By request, we are talking about how to homeschool with teens and youngers.
How to Homeschool with Teens and Youngers
Many homeschooling families are homeschooling with multiple ages and grades. It might feel intimidating, but remember: You CAN do it!
All of us 7Sisters taught multiple ages at the same time. Some of us had high schoolers all the day down to infants at the same time. So we can understand parents who are feeling a little stressed or overwhelmed. Therefore, we thought we would share some tips with you!
How to homeschool with teens and youngers
Here are some of our favorite tips!
Let go of perfectionism
There is no such thing as perfect when there are multiple grades happening at once. In fact, there is really no such thing as perfect when you are homeschooling real humans. However, lack of perfection does not mean your homeschool is failing. In fact, it is healthy to throw perfectionism out the window and enjoy doing real life and real education with your teens.
Remember my favorite quote by G.K. Chesterton:
Anything worth doing is worth doing badly.
Find things you can do together as a family
There are some things that can be done as a family that teens can leverage for school hours, including:
Family read alouds
Family read alouds are wonderful because youngers develop good listening skills and can learn to listen at higher levels than they can read. Teens benefit because they can count read-to books for booklists. As often as possible, choose books that at least vaguely fit the History, Science or English/Language Arts topics that your teens are studying. These can include books with a simpler reading level such as:
Do not worry if the little ones are running around. There is no such thing as a quiet homeschool (at least not for very long…). That is okay!
Movie nights can count as school time for your teens when you use family-appropriate movies with History, Science or English/Language Arts or Fine Arts topics. Have your teens log the hours for the movies to level up their credits.
BTW- Some of the movies in 7Sisters’ Cinema Studies for Literature Learning are good for family watching. This helps build an interesting English/Language Arts credit for your homeschool high schoolers.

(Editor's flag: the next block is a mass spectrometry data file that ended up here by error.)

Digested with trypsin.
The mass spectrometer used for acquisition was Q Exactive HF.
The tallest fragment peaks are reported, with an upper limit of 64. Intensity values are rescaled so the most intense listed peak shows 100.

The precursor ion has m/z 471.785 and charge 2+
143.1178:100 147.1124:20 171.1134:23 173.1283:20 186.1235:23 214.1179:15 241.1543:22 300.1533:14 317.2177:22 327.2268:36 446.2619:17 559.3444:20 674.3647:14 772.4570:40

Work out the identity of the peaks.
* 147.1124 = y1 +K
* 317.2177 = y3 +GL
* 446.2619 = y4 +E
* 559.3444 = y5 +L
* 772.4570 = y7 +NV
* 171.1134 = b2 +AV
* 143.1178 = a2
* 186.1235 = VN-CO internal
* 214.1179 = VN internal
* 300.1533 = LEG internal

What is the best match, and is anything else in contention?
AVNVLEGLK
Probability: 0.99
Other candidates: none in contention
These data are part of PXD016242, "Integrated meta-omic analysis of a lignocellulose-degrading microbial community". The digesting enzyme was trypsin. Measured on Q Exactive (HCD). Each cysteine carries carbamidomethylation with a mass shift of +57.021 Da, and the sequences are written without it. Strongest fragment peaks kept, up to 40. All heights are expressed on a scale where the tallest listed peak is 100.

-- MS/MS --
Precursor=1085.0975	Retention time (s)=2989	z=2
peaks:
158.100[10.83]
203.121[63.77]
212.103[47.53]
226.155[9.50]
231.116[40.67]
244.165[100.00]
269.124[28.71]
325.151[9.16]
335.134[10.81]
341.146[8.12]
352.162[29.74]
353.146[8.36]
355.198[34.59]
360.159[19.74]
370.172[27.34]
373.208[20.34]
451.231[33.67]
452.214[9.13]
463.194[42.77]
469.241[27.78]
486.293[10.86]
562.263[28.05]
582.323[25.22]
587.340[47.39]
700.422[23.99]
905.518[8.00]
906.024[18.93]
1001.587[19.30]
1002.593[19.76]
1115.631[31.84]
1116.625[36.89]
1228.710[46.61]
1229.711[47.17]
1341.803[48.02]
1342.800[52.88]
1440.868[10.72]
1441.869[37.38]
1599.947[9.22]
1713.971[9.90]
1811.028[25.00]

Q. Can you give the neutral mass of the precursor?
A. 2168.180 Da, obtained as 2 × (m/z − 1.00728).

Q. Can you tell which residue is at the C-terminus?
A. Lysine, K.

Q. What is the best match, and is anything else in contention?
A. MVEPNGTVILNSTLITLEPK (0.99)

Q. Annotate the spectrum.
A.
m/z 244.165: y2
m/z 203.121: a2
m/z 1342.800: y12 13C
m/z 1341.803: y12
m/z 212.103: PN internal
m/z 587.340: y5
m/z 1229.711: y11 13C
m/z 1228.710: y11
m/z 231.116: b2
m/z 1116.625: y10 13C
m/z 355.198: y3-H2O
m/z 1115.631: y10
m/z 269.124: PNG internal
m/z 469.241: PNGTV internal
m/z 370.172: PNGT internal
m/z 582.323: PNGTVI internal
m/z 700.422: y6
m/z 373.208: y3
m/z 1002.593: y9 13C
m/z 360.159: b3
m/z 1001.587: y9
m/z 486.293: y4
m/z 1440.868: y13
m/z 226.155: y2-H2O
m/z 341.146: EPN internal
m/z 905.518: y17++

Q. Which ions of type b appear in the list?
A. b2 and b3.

Here are some things that families can do together in the Fine Arts area. (Teens can log these toward an Arts Appreciation credit.)
- Crafts or Art projects (obviously, adapted to different abilities by age)
- Listening to classical and/or world music (log hours for Music Appreciation credit).
More tips for homeschooling with teens and youngers
Some things can be done as a family, however, most high school curriculum cannot be covered as a family. So here are some tips to help teens cover what they need to cover while you are busy with the youngers.
Do one-on-ones with teens during the little ones’ nap times or play times
Many of the tips for working moms who are handling homeschool high school will also work for families with teens and youngers. One of the most important tips is to have a regularly scheduled one-on-one time either daily or weekly to check in on teens’ progress in their independent courses. This helps keep teens on track and also reminds them that, although they can do some courses on their own, their parents still care.
Work on independent learning skills
Teens benefit from learning to learn on their own- it helps them better own their education. Here’s an entire post with details to help develop those independent learning skills. This is good as a life skill as well as a confidence booster for teens.
Use resources that help build independent learning
There are several different formats for courses that will help teens build independent learning skills.
- Some textbooks can be done individually.
- (7Sisters’ textbooks are designed to be understandable and have no-busywork so that most teens complete them on their own.)
- Asynchronous online courses, such as 7Sisters’ Introduction to Psychology (which accompanies 7Sisters’ Psychology textbook).
- Self-paced courses help teens learn at their own rhythm.
- Live online course are also wonderful resources for independent learning.
Let the teen be the teacher
While teens need to spend most of their time on their own education, they can also sometimes be of help with the youngers. For instance, they can:
- Read to the little ones or have young learners read to them. They might even have fun doing some early reading hands-on activities from 7Sisters Elementary Literature Activity Guides.
- If you have toddlers, teens can earn elective credit in Early Childhood Education. They can use the training, lesson plan instruction and activities in 7Sisters Early Childhood Education text.
You and your teens can have the best years yet even if their are youngers vying for attention. You can do this!